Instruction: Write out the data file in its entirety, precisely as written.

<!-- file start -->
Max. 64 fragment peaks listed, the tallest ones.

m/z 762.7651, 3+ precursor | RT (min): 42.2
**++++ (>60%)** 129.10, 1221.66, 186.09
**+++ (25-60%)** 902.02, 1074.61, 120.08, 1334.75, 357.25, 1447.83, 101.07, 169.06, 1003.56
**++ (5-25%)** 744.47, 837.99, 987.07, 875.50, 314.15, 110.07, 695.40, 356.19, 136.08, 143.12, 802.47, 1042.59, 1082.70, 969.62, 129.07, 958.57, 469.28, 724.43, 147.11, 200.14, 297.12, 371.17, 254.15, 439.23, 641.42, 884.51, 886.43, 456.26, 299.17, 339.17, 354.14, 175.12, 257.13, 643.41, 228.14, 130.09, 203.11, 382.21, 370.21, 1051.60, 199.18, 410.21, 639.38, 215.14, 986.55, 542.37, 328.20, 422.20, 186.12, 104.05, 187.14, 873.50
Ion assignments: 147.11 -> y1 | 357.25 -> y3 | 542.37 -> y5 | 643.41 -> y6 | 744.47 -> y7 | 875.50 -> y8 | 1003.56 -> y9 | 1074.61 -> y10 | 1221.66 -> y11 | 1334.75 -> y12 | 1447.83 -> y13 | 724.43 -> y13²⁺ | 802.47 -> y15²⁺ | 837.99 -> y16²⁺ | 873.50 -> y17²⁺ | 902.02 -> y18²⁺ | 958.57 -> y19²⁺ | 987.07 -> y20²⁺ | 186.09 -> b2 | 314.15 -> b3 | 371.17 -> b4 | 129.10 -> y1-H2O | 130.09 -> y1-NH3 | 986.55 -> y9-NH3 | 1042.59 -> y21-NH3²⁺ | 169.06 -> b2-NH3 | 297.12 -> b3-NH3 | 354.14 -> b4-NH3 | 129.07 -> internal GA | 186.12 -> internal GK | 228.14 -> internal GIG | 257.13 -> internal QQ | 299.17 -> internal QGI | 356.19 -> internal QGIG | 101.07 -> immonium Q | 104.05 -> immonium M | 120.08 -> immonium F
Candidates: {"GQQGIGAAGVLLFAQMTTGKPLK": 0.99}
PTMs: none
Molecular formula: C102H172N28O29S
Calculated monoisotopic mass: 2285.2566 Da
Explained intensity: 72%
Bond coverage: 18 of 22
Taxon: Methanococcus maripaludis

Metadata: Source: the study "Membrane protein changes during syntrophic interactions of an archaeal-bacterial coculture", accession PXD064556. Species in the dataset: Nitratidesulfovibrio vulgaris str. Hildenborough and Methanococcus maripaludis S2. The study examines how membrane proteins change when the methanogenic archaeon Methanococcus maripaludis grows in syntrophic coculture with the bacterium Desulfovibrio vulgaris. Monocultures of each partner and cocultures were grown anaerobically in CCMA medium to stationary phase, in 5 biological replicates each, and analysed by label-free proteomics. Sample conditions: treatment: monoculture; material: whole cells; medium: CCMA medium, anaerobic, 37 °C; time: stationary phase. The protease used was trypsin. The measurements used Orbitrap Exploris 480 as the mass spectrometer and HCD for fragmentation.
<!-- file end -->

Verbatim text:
Max. 64 fragment peaks listed, the tallest ones.

m/z 762.7651, 3+ precursor | RT (min): 42.2
**++++ (>60%)** 129.10, 1221.66, 186.09
**+++ (25-60%)** 902.02, 1074.61, 120.08, 1334.75, 357.25, 1447.83, 101.07, 169.06, 1003.56
**++ (5-25%)** 744.47, 837.99, 987.07, 875.50, 314.15, 110.07, 695.40, 356.19, 136.08, 143.12, 802.47, 1042.59, 1082.70, 969.62, 129.07, 958.57, 469.28, 724.43, 147.11, 200.14, 297.12, 371.17, 254.15, 439.23, 641.42, 884.51, 886.43, 456.26, 299.17, 339.17, 354.14, 175.12, 257.13, 643.41, 228.14, 130.09, 203.11, 382.21, 370.21, 1051.60, 199.18, 410.21, 639.38, 215.14, 986.55, 542.37, 328.20, 422.20, 186.12, 104.05, 187.14, 873.50
Ion assignments: 147.11 -> y1 | 357.25 -> y3 | 542.37 -> y5 | 643.41 -> y6 | 744.47 -> y7 | 875.50 -> y8 | 1003.56 -> y9 | 1074.61 -> y10 | 1221.66 -> y11 | 1334.75 -> y12 | 1447.83 -> y13 | 724.43 -> y13²⁺ | 802.47 -> y15²⁺ | 837.99 -> y16²⁺ | 873.50 -> y17²⁺ | 902.02 -> y18²⁺ | 958.57 -> y19²⁺ | 987.07 -> y20²⁺ | 186.09 -> b2 | 314.15 -> b3 | 371.17 -> b4 | 129.10 -> y1-H2O | 130.09 -> y1-NH3 | 986.55 -> y9-NH3 | 1042.59 -> y21-NH3²⁺ | 169.06 -> b2-NH3 | 297.12 -> b3-NH3 | 354.14 -> b4-NH3 | 129.07 -> internal GA | 186.12 -> internal GK | 228.14 -> internal GIG | 257.13 -> internal QQ | 299.17 -> internal QGI | 356.19 -> internal QGIG | 101.07 -> immonium Q | 104.05 -> immonium M | 120.08 -> immonium F
Candidates: {"GQQGIGAAGVLLFAQMTTGKPLK": 0.99}
PTMs: none
Molecular formula: C102H172N28O29S
Calculated monoisotopic mass: 2285.2566 Da
Explained intensity: 72%
Bond coverage: 18 of 22
Taxon: Methanococcus maripaludis

Metadata: Source: the study "Membrane protein changes during syntrophic interactions of an archaeal-bacterial coculture", accession PXD064556. Species in the dataset: Nitratidesulfovibrio vulgaris str. Hildenborough and Methanococcus maripaludis S2. The study examines how membrane proteins change when the methanogenic archaeon Methanococcus maripaludis grows in syntrophic coculture with the bacterium Desulfovibrio vulgaris. Monocultures of each partner and cocultures were grown anaerobically in CCMA medium to stationary phase, in 5 biological replicates each, and analysed by label-free proteomics. Sample conditions: treatment: monoculture; material: whole cells; medium: CCMA medium, anaerobic, 37 °C; time: stationary phase. The protease used was trypsin. The measurements used Orbitrap Exploris 480 as the mass spectrometer and HCD for fragmentation.